On the morning of June 9, I suspect that many of you, over cereal boxes or the office coffee machine, were calling for more than Diane Ragsdale’s head. June 9, of course, was the morning after Ragsdale’s infamous outburst at two citizens who had come to council to defend the Dallas Mice Association. And where was Madam Mayor? you shrieked between bites of All-Bran. Where is the leadership at City Hall? The city is in chaos! We need a stronger mayor!
I heard it more than once that day, and the ensuing days as well. In truth, even Mayor Strauss’s staunchest defenders will admit that she has engaged in some rather curious mayoral maneuvers lately. But it seems to me that just about everyone has missed the underlying point. And that is that in Dallas, 1988, expectations of our mayor-and the city council as well-far exceed the powers granted to them by our system of government. Sure, Strauss could have banged her gavel harder or sooner or louder (and the television cameras could have recorded it). But short of leaping up to tackle Ragsdale or her sparring partners at the podium, what was Strauss to do?
Misguided missiles of blame are common in these baffling, frustrating times. They’re also indicative, I believe, of a general lack of understanding of our city government. And no wonder- the sands of change are sifting beneath our feet even as we struggle to gain our footing.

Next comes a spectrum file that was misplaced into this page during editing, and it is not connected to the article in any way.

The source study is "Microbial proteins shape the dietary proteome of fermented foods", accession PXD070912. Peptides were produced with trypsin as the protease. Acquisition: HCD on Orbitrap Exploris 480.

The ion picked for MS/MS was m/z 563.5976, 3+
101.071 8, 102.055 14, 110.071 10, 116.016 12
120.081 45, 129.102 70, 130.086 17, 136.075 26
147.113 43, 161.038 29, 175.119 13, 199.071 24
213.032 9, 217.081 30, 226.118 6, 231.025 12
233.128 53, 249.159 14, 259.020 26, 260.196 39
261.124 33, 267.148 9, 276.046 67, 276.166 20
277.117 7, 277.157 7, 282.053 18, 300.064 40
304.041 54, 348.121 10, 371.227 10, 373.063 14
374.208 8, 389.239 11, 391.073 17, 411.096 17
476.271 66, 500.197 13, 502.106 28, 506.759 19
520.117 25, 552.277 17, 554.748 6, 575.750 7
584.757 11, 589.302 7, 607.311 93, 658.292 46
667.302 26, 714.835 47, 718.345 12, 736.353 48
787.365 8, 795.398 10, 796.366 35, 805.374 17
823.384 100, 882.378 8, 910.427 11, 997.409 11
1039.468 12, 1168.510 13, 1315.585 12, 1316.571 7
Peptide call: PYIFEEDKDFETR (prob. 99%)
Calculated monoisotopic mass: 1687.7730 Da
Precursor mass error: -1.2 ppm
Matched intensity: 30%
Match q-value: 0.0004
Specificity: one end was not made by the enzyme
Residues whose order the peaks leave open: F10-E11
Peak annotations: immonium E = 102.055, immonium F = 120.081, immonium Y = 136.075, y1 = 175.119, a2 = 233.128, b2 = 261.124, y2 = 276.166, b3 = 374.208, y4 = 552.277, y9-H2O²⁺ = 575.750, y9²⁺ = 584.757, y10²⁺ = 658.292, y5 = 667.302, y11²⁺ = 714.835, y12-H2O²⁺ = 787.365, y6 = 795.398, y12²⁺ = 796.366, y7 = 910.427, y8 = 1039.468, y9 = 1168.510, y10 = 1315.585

When we cry out for a “strong” mayor, let us fully comprehend the implications. Dallas doesn’t have a strong mayor system. Regardless of who wears the title, we have a weak mayor, or more accurately, a council-manager form of government, with the mayor simply as the titular head of the council. Though the days when the mayor’s role was confined to ribbon-cuttings and the occasional champagne-smashing are long past, she or he has little real power. She has the same vote as every other council member. She doesn’t have veto power. She has no more say on appointments to boards and commissions than, say, Diane Ragsdale or Jerry Rucker or Charles Tandy. She has a tiny staff and very little budget. She cannot hire a new police chief. City Manager Richard Knight is designated, and supported by the resources and the staff, to run the city.
That is the way Dallas has been run since the Thirties. And in the minds of many people, that is the way it should be run for the foreseeable future.
But there are signs that today’s heightened expectations for more responsive and responsible government are pushing the system toward change. Cries for accountability on the editorial page or at the breakfast table may actually be unwitting calls for a system with greater accountability built in.
It’s hard to believe that just over a year ago, in this magazine’s preview of the April 1987 city elections, author Kit Bauman forecast that a new agenda would come to City Hall once the new Dallas City Council was seated. “A new day could be dawning,” Bauman wrote. “Zoning will preoccupy the council much less in 1987.”